Penguin, 2000 (2000)
Reviewed by Wesley Williamson
his is the story of Uther Pendragon, cousin to the sorcerer Merlyn, and father to Arthur. It starts with Uther's boyhood and chronicles his growth into a hot-headed young warrior who eventually leads his people. This tale is contemperaneous with Whyte's
Dream of Eagles
series. Although the same characters appear in both, approaching it from Uther's viewpoint puts a totally different complexion on the very same events as related in that series.
ther himself does not appear to be a fully developed character. We are told frequently of his dark side, inherited from the Pendragon Celts - but apart from a few instances of hasty temper, he does nothing to deserve his reputation. A fascinating aspect of the book is that it unravels many mysteries unanswered in the previous series: how Cassandra died; who killed Lot, Uther's deadly enemy; and how Uther came to meet and love Ygraine, Lot's wife and the mother of Arthur.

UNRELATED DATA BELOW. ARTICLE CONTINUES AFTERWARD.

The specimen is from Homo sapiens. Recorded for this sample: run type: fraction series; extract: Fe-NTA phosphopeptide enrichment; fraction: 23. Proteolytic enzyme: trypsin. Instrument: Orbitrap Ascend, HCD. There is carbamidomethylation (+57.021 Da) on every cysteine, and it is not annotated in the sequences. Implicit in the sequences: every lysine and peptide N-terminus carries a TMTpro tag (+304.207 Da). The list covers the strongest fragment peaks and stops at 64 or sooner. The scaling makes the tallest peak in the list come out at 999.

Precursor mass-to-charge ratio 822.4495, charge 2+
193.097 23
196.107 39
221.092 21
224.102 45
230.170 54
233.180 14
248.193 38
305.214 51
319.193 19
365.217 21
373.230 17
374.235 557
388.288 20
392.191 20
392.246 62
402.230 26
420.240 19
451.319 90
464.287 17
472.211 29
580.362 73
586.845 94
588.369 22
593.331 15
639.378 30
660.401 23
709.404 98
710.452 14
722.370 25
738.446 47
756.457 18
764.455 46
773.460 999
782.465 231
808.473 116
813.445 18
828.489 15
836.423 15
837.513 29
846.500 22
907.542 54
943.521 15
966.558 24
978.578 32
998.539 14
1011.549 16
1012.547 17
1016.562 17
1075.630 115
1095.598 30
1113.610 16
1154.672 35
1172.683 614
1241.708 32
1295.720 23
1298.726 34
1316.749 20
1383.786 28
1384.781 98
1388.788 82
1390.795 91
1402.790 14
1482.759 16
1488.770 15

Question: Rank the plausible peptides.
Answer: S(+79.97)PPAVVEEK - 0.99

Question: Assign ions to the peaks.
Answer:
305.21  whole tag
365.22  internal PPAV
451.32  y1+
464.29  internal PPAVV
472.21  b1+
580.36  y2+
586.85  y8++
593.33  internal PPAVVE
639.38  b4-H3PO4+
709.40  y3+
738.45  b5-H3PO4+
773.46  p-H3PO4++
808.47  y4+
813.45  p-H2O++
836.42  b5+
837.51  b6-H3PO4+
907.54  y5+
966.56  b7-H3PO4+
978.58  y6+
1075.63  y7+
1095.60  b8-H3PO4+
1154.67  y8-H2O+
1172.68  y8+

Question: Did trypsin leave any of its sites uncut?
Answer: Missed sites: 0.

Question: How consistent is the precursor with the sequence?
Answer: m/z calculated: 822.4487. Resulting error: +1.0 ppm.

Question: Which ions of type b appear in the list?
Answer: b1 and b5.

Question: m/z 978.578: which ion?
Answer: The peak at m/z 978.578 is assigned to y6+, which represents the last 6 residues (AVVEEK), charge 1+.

f you haven't encountered Whyte's
, then start with
. The author provides a pragmatic and absorbing view of the development of the Arthurian legend after the Roman withdrawal from Britain. If you have read the previous books, it will add very much to the interest of this one, but
stands well on its own.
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